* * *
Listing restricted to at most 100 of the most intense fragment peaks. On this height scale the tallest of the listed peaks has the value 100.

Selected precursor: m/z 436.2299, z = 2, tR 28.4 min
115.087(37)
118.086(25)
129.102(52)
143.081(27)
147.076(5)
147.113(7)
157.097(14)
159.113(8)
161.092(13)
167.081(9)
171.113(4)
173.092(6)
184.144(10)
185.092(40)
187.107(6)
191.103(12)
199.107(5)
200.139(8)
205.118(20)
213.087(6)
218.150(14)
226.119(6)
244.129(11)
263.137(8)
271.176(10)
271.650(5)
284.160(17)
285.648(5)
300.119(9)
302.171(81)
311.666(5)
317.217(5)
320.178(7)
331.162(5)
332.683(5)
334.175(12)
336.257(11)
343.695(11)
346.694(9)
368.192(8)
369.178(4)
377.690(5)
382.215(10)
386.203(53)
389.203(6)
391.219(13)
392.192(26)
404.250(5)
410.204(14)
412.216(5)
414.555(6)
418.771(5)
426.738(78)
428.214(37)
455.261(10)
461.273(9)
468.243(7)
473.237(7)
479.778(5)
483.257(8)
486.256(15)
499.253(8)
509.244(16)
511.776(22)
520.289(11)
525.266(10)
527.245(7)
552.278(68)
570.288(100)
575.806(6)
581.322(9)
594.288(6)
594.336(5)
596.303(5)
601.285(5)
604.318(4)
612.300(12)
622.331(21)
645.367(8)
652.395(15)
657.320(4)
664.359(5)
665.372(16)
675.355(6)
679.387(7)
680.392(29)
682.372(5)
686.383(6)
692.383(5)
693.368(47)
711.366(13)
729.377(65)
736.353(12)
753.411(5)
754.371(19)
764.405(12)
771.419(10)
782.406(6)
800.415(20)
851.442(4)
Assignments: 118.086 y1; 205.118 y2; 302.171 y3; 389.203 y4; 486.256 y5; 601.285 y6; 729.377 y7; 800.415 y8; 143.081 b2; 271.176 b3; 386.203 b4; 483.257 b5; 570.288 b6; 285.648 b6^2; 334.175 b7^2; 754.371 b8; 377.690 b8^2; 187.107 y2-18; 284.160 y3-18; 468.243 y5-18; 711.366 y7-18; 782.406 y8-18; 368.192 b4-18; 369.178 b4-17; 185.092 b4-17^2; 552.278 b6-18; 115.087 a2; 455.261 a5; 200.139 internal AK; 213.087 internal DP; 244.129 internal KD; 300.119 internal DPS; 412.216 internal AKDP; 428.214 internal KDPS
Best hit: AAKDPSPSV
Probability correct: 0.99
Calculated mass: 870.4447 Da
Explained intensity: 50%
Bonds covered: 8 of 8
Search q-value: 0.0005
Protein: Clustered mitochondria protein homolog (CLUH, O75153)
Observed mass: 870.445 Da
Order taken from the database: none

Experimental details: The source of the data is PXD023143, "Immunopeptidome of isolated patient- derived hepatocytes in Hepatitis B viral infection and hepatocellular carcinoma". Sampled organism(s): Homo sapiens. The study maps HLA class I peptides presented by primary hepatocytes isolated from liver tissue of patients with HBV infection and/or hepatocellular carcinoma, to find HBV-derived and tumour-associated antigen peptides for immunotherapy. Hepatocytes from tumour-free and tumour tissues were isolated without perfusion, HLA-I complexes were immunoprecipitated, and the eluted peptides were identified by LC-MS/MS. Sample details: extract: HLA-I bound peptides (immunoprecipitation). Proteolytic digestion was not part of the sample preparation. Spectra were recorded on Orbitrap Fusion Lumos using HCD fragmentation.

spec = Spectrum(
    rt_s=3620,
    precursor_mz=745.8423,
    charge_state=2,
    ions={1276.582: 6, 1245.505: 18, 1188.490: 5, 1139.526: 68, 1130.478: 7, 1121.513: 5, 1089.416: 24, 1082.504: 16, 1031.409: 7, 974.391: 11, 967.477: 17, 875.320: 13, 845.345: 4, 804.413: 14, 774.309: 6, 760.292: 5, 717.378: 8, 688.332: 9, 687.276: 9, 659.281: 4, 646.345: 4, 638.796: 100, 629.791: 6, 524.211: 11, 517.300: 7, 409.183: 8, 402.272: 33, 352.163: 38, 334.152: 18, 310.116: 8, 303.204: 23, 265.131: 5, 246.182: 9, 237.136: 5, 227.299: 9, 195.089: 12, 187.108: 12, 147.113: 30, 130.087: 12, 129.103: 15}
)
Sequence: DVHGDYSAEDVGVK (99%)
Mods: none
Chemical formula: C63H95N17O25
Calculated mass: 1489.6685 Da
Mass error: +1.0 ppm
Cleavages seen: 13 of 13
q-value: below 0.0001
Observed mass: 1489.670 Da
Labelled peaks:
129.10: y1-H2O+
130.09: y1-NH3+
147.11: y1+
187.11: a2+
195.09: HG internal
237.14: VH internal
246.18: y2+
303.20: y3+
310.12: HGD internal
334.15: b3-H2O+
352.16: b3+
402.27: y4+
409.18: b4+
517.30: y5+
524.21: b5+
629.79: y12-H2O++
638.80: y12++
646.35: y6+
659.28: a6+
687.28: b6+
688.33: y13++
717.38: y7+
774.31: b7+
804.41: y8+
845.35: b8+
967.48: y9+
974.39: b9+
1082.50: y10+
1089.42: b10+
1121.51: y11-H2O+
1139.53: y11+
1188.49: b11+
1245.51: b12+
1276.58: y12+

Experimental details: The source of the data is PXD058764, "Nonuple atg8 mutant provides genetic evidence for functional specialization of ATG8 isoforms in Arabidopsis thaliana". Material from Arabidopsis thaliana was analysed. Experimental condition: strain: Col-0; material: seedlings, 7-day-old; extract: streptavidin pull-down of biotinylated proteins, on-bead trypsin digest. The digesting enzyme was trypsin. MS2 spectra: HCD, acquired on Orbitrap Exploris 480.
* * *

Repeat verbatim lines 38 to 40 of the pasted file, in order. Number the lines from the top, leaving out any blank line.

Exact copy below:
334.175(12)
336.257(11)
343.695(11)